Welcome to another swinging patent pendulum edition of Skilled in the Art. I’m Law.com IP reporter Scott Graham and I’ve got news of the first potential blockbuster patent decision of 2018, even as I digest the 2017 Patent Year in Review as told by Lex Machina. As always, email me tips on anything IP and find me on Twitter @scottkgraham.
It’s 2 a.m. and Alice Is Going Home
Well, the Federal Circuit has just thrown a big wet blanket over the Section 101 party that accused infringers have been having the last three years.
With the appellate court’s blessing, many district judges have been applying the Supreme Court’s Alice decision at the pleadings stage. That’s allowed hundreds if not thousands of companies to short-circuit patent infringement suits without the expense of discovery and claim construction, to say nothing of trial.
Just a second, a Federal Circuit panel led by Judge Kimberly Moore said Thursday. “Whether something is well-understood, routine, and conventional to a skilled artisan at the time of the patent is a factual determination,” she wrote. And sometimes, fact issues require trials to resolve.
Well duh! But that’s not the shared reality judges and litigants have been indulging since late 2014. Now any patent owner with an expert declaration might be able to get past the pleadings stage, was the reaction in segments of the patent bar on Thursday.
On his Patently-O blog, University of Missouri law professor Dennis Crouch wrote that Moore’s decision “is in substantial tension with prior treatment of eligibility analysis” and the “court needs an en banc powwow to clarify the issues here.”
My thinking on all this: If Berkheimer v. HP becomes the prevailing view of the Federal Circuit, and the Supreme Court surprises (almost) everyone and rules for patent owners in Oil States, why it’ll be 2011 again before you know it.
New Digs for Joe Mullin; Another Kill for Unified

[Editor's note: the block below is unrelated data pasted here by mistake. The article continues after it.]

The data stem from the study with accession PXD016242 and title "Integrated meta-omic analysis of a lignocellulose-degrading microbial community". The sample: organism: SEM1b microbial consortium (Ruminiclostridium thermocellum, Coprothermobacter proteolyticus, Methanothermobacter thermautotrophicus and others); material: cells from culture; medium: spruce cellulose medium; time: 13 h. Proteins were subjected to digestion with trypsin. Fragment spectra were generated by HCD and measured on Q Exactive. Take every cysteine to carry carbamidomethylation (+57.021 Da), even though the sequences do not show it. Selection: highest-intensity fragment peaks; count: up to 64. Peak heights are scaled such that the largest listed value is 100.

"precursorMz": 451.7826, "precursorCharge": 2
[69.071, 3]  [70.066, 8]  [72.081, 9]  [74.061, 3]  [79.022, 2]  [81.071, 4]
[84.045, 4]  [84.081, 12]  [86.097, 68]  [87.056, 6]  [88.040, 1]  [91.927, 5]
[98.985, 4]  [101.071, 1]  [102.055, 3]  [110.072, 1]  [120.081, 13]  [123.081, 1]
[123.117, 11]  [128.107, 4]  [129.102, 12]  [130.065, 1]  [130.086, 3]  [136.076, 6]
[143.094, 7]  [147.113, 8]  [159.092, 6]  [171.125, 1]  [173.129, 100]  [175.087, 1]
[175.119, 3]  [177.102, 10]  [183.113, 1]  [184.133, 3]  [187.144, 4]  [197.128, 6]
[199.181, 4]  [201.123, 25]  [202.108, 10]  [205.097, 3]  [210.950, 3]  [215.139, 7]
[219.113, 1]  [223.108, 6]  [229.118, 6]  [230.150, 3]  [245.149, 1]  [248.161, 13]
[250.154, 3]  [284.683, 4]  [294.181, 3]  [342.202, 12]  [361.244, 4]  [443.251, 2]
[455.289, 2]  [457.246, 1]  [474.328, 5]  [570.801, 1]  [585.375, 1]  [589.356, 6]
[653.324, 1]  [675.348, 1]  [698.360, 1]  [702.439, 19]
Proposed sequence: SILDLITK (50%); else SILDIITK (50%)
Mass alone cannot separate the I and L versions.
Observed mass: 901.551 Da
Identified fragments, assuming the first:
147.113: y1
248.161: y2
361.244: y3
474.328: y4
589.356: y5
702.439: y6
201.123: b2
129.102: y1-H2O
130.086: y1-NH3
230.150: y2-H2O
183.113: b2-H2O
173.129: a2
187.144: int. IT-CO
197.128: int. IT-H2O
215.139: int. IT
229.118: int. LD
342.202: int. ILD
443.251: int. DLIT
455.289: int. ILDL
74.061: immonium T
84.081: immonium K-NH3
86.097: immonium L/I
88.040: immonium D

Long before I knew Section 101 from Highway 101, Joe Mullin was ALM’s resident IP expert. Joe just joined the Electronic Frontier Foundation from Ars Technica, arriving with a snappy take on an IPR judgment in a wearable technology case.
Sportbrain Holdings had asserted U.S. Patent 7,454,002 in some 148 district court cases, 17 of which were still pending at the time of the PTAB’s Feb. 6 final written decision, according to petitioner Unified Patents. Led by chief IP counsel Jonathan Stroud and counsel from Wilmer Cutler Pickering Hale and Dorr, Unified persuaded the PTAB that all 16 claims of the ’002 were obvious in light of various combinations of prior art.
Documenting the Patent Case Diaspora
Lex Machina is out with its annual patent litigation year in review. The company’s associate general counsel, Brian Howard, presented highlights earlier this week along with Paul Hastings partner Yar Chaikovsky.
Here’s Lex Machina’s chart of the judges handling the most patent cases last year. (Apologies for making you squint, if you’re reading on mobile.)
A couple of things stood out to me, and Lex Machina has been kind enough to forward the data sets. The first is that U.S. District Judge Rodney Gilstrap of the Eastern District of Texas still leads the league with 550 patent filings in 2017—but that was half of his total from 2016, pre-TC Heartland.
One judge you don’t expect to see in the top 15: U.S. District Judge Joseph Bataillon of Nebraska, who had the ninth most patent filings with 40. He’s one of the judges who’s pitched in to take some of the overflow from Delaware, which has seen a big uptick in filings since the Supreme Court’s TC Heartlanddecision.
Howard said he expects “a lot of probing and prying of different districts”as patent owners adjust to life after TC Heartland.
Also eye-opening was the list of most frequently sued defendants in 2017. That crown usually goes to Apple or Samsung, but this year Teva Pharmaceuticals USA topped the list. In fact, pharmas took eight of the top 15 positions as courts saw an uptick in ANDA litigation. “That’s a pretty big departure” from years past, Howard said.